Matters Covered. The matters covered include a particular matter involving specific parties if the employee knows that it is likely to affect the financial interests of a member of his household or that one of the following persons is a party or represents a party in the matter:
- A person with whom the employee has or seeks a business or other financial relationship;
- A member of the employee's household or a relative with whom the employee has a close personal relationship;
- A person the employee's spouse, parent or child serves or seeks to serve as officer, director, trustee, general partner, agent, attorney, consultant, contractor or employee;
- A person the employee has, in the past year, served as officer, director, trustee, general partner, agent, attorney, consultant, contractor or employee; or
- An organization, other than a political party, in which the employee is an active participant.
Disqualification. Disqualification can be accomplished in the same manner as when required under subpart D for disqualifying financial interests.
Authorization to Participate. An agency designee may authorize, in writing, an employee to participate in a matter based on a determination that the Government's interest in the employee's participation outweighs the concern that a reasonable person would question the integrity of agency programs and operations. The authorization permitted by subpart E cannot be given, however, if the employee's disqualification is also required by subpart D.
Extraordinary Payments from Former Employers. An employee is disqualified for two years from participating in any particular matter in which her former employer is a party or represents a party if, prior to entering Federal service, that employer gave her an extraordinary payment in excess of $10,000.
- A routine severance or other payment made under an established employee benefits plan would not be an extraordinary payment.
- There is authority to waive all or part of this disqualification requirement.
Synopsis of Subpart F - Seeking Other Employment
Disqualification While Seeking Employment. An employee is prohibited from participating in an official capacity in any particular matter that, to her knowledge, has a direct and predictable effect on the financial interest of a person with whom he is seeking employment. For this purpose, "employment" means any form of non-Federal employment or business relationship involving the provision of personal services.
Definition of Seeking Employment. The term "seeking employment" includes bilateral negotiations with another, mutually conducted with a view to reaching an agreement regarding possible employment. It also includes conduct short of negotiations, such as sending an unsolicited resume or other employment proposal. It can include employment contacts by or through an agent or intermediary. However, it does not include simply:
- Rejecting an unsolicited employment overture;
- Requesting a job application; or
- Sending an unsolicited resume or other employment proposal to a person affected by performance of the employee's duties only as a member or an industry or other discrete class.
Having once begun, an employee generally continues to be seeking employment until she or the prospective employer rejects the possibility of employment and all discussions end. However, an employee is no longer seeking employment with the recipient of her unsolicited resume or other employment proposal after two months have passed with no indication of interest in employment discussions from the prospective employer.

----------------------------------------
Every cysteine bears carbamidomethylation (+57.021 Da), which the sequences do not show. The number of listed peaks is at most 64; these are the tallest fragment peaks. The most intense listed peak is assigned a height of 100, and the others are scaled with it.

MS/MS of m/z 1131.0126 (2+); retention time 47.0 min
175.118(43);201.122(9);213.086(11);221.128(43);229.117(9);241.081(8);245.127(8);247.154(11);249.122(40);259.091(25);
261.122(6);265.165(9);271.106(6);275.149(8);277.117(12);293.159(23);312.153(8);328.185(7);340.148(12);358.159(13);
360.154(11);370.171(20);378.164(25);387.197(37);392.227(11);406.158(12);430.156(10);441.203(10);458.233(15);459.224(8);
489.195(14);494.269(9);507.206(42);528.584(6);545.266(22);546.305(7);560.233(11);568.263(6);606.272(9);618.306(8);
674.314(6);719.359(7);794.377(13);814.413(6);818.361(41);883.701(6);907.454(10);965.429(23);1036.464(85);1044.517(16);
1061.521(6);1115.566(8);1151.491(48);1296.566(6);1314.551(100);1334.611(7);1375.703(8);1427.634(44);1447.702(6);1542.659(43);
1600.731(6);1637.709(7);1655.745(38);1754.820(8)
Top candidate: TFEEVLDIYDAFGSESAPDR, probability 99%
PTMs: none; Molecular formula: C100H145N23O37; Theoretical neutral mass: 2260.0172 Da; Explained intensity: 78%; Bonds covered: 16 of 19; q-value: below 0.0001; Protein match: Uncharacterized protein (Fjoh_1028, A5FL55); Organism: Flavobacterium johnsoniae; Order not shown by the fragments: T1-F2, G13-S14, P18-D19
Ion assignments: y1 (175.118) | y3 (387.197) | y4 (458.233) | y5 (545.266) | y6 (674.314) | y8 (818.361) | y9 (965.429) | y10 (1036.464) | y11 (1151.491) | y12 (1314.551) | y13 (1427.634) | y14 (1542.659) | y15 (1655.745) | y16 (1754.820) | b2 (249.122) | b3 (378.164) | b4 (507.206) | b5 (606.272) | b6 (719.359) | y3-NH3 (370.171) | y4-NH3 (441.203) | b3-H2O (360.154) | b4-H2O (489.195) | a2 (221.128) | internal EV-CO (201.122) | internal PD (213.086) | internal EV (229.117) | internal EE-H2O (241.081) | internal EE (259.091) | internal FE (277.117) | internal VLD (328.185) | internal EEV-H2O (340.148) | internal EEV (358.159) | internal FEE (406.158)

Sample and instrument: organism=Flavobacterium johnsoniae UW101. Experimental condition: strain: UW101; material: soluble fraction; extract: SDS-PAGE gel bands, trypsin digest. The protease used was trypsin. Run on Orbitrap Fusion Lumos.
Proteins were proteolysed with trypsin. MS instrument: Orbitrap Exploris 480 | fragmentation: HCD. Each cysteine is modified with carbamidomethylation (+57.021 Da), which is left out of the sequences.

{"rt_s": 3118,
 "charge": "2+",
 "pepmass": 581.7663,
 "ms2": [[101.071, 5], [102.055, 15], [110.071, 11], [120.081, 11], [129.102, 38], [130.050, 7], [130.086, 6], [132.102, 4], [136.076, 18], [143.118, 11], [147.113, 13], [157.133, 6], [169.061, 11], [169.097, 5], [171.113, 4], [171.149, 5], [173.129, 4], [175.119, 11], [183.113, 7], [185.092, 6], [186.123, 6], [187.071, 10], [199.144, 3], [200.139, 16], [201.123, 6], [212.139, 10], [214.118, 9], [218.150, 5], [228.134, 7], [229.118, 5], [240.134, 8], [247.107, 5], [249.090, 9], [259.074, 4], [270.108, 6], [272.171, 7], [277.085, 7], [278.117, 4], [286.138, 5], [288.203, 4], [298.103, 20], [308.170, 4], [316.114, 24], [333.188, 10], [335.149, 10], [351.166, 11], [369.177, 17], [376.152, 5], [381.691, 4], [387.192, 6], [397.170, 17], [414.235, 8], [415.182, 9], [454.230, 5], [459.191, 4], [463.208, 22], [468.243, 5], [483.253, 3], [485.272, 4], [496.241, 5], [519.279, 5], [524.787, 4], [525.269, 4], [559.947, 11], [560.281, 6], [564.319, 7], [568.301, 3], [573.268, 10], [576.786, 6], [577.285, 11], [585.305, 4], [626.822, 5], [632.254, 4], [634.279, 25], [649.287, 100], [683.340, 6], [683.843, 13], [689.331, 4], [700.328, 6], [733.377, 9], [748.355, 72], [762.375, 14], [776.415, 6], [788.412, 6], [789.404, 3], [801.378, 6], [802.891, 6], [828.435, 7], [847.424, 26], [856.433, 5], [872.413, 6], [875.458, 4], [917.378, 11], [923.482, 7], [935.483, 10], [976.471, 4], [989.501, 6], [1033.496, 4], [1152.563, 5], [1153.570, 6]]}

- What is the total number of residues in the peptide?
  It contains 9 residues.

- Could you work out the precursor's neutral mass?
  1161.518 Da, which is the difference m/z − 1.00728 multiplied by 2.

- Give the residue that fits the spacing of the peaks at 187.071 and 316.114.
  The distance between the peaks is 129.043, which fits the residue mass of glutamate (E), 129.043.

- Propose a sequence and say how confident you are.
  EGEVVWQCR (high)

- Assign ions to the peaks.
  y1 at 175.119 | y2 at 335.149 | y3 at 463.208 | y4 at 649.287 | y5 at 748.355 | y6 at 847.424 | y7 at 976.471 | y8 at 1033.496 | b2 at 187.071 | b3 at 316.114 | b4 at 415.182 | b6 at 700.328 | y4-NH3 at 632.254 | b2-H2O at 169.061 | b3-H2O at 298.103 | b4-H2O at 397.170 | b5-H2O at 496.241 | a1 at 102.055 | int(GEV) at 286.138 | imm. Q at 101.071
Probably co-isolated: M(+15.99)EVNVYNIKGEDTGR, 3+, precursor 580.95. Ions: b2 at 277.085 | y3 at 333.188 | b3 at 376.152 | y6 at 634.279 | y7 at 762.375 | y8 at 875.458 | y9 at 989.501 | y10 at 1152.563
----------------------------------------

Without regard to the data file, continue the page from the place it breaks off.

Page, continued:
Disqualification. Disqualification can be accomplished in the same manner as when required under subpart D for disqualifying financial interests.
Solutions Other Than Disqualification. If the employee's conduct in seeking employment amounts to negotiations, the employee may participate in the matter affecting her prospective employer only if granted an individual waiver described in subpart D. If her conduct falls short of negotiations, the employee may be authorized to participate using the procedures set forth in subpart E.
Disqualification Based on an Employment
Arrangement. An employee may not participate in a particular matter that, to her knowledge, has a direct and predictable effect on the financial interest of anyone with whom she has an arrangement concerning future employment. In this case, an employee may be able to participate in a particular matter affecting a prospective employer only if she has received an individual waiver described in subpart D.
Synopsis of Subpart G - Misuse of Position
Use of Public Office for Private Gain. An employee shall not use his public office for his own private gain or for the private gain of friends, relatives or persons with whom he is affiliated in a non-governmental capacity, or for the endorsement of any product, service or enterprise. In particular, an employee shall not use his Government position, title or authority:
- In a manner intended to induce another to provide any benefit to himself or to friends, relatives or affiliated persons;
- In a manner that could be construed to imply that his agency or the Government sanctions or endorses his personal activities or those of another, or
- To endorse any product, service or enterprise except in furtherance of statutory authority to do so.
Use of Nonpublic Information. An employee shall not engage in financial transactions using nonpublic information, or allow the improper use of nonpublic information to further his own private interest or those of another. Information that is "nonpublic" includes information the employee knows or reasonably should know:
- Is routinely exempt from disclosure under the Freedom of Information Act or protected from disclosure by statute, Executive Order or regulation;
- Is designated as confidential by an agency; or